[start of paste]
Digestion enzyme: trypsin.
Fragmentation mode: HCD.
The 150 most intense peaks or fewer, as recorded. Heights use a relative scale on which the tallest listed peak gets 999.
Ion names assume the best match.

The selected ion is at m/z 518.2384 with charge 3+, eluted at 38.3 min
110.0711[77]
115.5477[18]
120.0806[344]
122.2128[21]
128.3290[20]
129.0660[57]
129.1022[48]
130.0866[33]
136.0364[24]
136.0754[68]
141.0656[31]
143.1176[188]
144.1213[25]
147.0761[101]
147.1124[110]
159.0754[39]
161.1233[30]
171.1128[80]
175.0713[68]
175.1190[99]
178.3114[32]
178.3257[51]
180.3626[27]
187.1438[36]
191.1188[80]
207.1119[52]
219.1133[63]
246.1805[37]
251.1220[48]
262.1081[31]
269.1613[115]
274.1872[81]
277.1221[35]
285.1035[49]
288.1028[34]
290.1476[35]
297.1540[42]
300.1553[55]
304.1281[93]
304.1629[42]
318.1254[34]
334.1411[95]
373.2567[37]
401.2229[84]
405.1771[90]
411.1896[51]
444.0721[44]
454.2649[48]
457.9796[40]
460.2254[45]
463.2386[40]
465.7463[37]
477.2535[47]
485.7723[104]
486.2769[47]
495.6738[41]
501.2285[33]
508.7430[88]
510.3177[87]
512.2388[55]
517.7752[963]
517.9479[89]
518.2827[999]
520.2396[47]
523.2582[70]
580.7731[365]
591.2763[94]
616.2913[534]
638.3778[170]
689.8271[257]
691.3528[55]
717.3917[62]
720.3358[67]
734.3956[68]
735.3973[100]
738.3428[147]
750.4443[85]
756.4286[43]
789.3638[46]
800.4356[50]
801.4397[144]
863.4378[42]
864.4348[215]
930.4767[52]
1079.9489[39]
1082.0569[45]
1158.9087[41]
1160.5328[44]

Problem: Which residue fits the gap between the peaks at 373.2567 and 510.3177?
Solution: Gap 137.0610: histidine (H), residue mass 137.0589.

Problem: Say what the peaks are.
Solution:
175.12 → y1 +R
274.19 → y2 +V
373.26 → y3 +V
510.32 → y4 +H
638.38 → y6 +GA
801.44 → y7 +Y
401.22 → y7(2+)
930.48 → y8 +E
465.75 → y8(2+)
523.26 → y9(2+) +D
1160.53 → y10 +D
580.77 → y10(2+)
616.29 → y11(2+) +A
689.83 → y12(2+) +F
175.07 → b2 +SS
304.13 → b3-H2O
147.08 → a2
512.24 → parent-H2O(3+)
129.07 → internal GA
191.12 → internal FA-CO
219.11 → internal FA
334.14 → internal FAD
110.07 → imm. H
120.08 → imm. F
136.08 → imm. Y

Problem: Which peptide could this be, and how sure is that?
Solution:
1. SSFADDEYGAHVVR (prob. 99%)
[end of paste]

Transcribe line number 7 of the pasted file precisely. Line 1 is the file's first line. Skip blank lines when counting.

115.5477[18]